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Cambridge Opens Public Showers As Housing Instability Grows

First Church Shelter director Jim Stewart enters one of the showers in a mobile shower unit parked in the Church Street parking lot in Harvard Square, Cambridge. (Robin Lubbock/WBUR)
First Church Shelter director Jim Stewart enters one of the showers in a mobile shower unit parked in the Church Street parking lot in Harvard Square, Cambridge. (Robin Lubbock/WBUR)

Two trailers opened for business Monday in a parking lot in Harvard Square. The long white units, next to a Harvard computer lab and across from a Mexican food restaurant, include an amenity many of us take for granted: a hot shower.

“Poor and homeless people have always had trouble accessing hygiene facilities,” says First Church Shelter director Jim Stewart. “Following the onset of the pandemic, shelters were forced to de-congregate and there just hasn’t been access that people have counted on in the past.”

First Church Shelter will staff and assist with use of the 10 showers, two of which are wheelchair accessible. City Councillor Marc McGovern says Cambridge is spending $12,000 a month to rent the units. Installation, which includes water, sewer and electrical connections, cost about $10,000.

Jim Stewart check over one of the shower stalls in the mobile unit. (Robin Lubbock/WBUR)
Jim Stewart check over one of the shower stalls in the mobile unit. (Robin Lubbock/WBUR)

Cambridge rented port-a-potties early in the pandemic for people who had used bathrooms in libraries, restaurants or other buildings that shut down in March. McGovern says Cambridge started talking about opening showers in April, but finding the units, as well as a location that was large enough, handicap accessible, close to plumbing and electricity, was complicated.

“It’s taken longer than anyone had hoped but I’m glad to see it’s happening,” he said.

McGovern says he doesn’t know of other free-standing showers in Massachusetts for people who are homeless. The National Coalition for the Homeless does not have a tally of these services around the country but there seems to be growing interest. Associate director Megan Hustings says these projects, which began and have expanded on the West Coast, are now emerging in New York, Washington and other East Coast cities.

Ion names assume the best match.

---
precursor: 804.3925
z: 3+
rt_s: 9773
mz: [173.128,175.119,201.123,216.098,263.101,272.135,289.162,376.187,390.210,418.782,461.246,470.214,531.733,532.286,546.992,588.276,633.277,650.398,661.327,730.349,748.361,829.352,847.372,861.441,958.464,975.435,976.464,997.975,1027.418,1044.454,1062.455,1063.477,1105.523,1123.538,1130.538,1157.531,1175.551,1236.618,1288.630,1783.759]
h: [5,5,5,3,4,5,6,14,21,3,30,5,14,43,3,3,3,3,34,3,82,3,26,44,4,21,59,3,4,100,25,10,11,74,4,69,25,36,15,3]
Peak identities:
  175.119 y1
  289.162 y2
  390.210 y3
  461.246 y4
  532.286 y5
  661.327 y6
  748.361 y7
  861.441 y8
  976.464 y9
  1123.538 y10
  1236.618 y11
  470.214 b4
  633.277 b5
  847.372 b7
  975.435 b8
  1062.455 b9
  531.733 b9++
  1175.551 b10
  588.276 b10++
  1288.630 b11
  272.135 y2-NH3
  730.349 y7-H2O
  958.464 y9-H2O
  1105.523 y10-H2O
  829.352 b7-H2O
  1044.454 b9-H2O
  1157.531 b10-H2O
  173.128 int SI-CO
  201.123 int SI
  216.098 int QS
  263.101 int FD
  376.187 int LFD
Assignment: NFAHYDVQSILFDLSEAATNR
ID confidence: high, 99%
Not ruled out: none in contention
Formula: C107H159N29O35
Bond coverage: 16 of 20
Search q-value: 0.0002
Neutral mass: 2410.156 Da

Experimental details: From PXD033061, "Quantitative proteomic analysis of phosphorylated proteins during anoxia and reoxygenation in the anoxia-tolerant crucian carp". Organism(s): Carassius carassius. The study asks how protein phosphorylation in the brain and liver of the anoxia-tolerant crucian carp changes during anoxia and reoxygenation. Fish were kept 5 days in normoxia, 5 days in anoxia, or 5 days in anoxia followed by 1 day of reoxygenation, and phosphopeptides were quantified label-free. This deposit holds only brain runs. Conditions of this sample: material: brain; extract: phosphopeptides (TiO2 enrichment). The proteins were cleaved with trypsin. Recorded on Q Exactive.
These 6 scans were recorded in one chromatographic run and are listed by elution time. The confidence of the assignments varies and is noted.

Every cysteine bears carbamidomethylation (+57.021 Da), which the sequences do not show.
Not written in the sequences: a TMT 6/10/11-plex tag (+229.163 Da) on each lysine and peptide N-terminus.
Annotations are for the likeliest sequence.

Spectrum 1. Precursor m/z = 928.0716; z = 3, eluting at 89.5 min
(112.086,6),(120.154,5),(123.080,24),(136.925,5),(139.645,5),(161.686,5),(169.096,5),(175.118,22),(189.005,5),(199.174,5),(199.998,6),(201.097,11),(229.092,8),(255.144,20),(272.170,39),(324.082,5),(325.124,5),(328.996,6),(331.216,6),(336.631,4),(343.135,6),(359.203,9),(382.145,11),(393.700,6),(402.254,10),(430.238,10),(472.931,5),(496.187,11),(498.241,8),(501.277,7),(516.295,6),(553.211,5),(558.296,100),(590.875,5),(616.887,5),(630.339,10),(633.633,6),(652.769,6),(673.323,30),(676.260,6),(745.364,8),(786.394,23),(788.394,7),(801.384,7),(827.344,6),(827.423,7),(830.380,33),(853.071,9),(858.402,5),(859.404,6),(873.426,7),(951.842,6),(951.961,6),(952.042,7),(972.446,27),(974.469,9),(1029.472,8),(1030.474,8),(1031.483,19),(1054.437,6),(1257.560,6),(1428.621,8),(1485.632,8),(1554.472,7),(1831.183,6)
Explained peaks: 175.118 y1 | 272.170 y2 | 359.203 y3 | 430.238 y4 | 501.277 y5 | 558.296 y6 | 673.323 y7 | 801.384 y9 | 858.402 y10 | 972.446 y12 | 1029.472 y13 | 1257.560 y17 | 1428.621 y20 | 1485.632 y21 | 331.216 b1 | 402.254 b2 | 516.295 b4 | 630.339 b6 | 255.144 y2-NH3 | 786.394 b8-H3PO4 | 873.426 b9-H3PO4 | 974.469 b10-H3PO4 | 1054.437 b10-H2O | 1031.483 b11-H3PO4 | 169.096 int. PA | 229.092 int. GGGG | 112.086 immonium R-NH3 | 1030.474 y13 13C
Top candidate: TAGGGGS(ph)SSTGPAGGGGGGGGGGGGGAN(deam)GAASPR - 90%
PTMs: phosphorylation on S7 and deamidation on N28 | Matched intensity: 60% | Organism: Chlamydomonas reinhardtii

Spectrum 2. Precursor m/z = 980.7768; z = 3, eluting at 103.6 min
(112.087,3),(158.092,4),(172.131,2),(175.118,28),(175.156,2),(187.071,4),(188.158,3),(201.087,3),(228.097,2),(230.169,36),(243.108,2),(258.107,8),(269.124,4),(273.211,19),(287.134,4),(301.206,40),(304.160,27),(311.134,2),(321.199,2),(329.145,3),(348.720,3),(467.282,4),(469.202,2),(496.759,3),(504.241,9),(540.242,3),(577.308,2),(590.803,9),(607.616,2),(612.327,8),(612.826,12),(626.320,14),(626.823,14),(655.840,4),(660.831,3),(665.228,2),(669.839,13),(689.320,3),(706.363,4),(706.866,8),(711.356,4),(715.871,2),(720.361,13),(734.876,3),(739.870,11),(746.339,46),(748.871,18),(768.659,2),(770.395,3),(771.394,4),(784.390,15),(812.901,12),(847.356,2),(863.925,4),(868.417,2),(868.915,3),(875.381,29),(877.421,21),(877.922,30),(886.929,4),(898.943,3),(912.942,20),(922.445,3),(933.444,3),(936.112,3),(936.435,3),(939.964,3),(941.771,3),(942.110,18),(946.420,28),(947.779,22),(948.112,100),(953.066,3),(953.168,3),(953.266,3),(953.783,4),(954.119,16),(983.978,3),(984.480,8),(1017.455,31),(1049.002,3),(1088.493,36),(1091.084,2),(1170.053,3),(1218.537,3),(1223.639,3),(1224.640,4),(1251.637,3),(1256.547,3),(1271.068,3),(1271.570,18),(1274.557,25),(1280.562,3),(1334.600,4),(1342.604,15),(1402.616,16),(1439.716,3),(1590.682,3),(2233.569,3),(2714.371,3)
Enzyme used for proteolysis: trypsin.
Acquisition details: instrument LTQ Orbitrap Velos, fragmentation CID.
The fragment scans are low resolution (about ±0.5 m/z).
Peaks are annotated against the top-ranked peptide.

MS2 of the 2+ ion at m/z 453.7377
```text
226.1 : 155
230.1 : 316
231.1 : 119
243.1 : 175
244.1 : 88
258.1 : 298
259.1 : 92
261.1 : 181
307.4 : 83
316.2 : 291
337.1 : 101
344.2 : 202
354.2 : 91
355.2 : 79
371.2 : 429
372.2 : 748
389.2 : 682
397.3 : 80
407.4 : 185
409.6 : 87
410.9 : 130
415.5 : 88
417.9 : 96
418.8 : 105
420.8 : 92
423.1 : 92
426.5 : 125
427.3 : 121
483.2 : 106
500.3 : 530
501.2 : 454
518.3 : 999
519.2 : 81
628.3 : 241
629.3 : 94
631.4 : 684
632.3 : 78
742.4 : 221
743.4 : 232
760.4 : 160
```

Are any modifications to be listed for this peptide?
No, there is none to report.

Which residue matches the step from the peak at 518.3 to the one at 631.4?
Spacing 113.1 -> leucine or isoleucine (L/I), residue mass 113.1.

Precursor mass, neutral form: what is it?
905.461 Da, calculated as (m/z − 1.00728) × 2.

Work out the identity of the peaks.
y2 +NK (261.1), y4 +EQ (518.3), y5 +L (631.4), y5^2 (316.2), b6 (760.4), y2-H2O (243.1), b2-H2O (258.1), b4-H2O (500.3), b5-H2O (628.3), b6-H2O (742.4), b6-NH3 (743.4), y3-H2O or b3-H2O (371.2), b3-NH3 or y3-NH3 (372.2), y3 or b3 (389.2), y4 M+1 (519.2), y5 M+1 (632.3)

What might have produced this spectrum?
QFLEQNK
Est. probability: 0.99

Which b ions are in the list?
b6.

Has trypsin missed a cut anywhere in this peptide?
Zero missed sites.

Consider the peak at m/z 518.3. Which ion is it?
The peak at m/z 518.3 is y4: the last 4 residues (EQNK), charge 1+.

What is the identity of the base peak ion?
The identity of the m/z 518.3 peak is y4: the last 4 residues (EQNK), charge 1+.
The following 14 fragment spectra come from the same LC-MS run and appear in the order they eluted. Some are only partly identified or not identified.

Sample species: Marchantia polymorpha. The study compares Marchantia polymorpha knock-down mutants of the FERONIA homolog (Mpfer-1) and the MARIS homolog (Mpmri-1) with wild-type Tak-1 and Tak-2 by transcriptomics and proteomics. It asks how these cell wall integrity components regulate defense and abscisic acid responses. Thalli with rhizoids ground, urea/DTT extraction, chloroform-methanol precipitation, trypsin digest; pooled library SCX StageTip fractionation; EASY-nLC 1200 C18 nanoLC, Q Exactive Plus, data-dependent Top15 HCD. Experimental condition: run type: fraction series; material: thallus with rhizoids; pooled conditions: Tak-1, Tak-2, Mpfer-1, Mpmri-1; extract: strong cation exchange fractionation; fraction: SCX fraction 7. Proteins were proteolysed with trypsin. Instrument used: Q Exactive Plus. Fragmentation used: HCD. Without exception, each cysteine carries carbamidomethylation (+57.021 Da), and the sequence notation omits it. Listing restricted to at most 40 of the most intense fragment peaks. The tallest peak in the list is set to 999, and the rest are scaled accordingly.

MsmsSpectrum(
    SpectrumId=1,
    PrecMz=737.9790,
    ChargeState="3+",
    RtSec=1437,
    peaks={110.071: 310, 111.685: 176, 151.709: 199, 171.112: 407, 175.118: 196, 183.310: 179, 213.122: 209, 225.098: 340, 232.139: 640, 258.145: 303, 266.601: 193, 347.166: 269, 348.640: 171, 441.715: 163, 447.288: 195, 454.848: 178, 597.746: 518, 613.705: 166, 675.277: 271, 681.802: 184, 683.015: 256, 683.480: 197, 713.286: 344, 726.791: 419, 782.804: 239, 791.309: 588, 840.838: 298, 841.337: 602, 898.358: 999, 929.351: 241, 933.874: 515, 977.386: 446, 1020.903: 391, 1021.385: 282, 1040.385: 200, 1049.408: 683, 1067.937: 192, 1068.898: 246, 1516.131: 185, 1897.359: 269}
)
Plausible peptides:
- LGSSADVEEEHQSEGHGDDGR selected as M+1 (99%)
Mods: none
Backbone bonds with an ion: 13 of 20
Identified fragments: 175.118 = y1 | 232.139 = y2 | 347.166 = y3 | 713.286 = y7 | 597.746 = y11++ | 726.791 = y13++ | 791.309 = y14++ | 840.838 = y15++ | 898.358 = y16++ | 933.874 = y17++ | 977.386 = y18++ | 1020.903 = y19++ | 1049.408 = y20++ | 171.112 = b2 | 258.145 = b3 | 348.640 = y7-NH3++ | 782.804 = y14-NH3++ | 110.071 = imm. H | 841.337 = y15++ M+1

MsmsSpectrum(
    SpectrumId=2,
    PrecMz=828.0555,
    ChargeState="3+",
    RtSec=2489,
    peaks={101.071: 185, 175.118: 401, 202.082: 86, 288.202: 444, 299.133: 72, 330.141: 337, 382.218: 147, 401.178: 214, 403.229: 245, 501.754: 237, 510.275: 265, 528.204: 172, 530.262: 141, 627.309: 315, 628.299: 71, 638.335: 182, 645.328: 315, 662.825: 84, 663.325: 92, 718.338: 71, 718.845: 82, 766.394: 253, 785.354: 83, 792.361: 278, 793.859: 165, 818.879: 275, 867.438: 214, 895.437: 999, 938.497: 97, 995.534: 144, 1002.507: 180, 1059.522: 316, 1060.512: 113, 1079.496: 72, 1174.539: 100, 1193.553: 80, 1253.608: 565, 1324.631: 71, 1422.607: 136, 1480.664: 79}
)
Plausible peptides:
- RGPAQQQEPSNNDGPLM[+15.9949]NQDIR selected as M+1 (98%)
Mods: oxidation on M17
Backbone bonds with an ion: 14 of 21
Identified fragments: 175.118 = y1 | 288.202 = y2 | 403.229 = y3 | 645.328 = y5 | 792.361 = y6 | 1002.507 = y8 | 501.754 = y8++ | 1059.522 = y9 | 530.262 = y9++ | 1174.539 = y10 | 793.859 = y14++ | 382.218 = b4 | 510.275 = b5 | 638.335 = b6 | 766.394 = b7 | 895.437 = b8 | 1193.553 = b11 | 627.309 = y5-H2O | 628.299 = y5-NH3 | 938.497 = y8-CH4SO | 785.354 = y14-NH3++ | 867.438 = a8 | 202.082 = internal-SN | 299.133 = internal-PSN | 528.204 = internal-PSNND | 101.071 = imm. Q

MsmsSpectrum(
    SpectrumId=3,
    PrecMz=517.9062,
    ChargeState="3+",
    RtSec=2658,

“We’re seeing more people living outdoors during COVID and places with showers have had to limit services” she says. “The coming eviction crisis — so many people out of work — all of these things compound to create much more need for shelter and hygiene services.”

A sign reminding people to observe social distancing, outside the shower units. (Robin Lubbock/WBUR)
A sign reminding people to observe social distancing, outside the shower units. (Robin Lubbock/WBUR)

In Cambridge a few business owners near the public showers are concerned about the impact, says Harvard Square Business Association executive director Denise Jillson, “but other than that I haven’t received any negative feedback about this.”

Jillson says the HSBA has worked with the city and social service groups to offer meals, water, masks, electrical outlets and other services for people who need extra support during the pandemic.

“If there are issues, the city responds in a way that is positive and thoughtful, so we’re hopeful,” she says.

There have been concerns about people overdosing, undetected, in public bathrooms and showers. Stewart says his staff will make sure clients have privacy while staying safe.

Each shower in the mobile unit has a safe needle disposal box. (Robin Lubbock/WBUR)
Each shower in the mobile unit has a safe needle disposal box. (Robin Lubbock/WBUR)

Harvard University is loaning Cambridge the parking lot for this project.

The shower units are expected to remain in place at least through the end of the year. This week, the showers are open on weekdays from 1-4 p.m. The organizers say they will reassess in a few weeks, based on feedback, and adjust the hours if needed.

This article was originally published on October 19, 2020.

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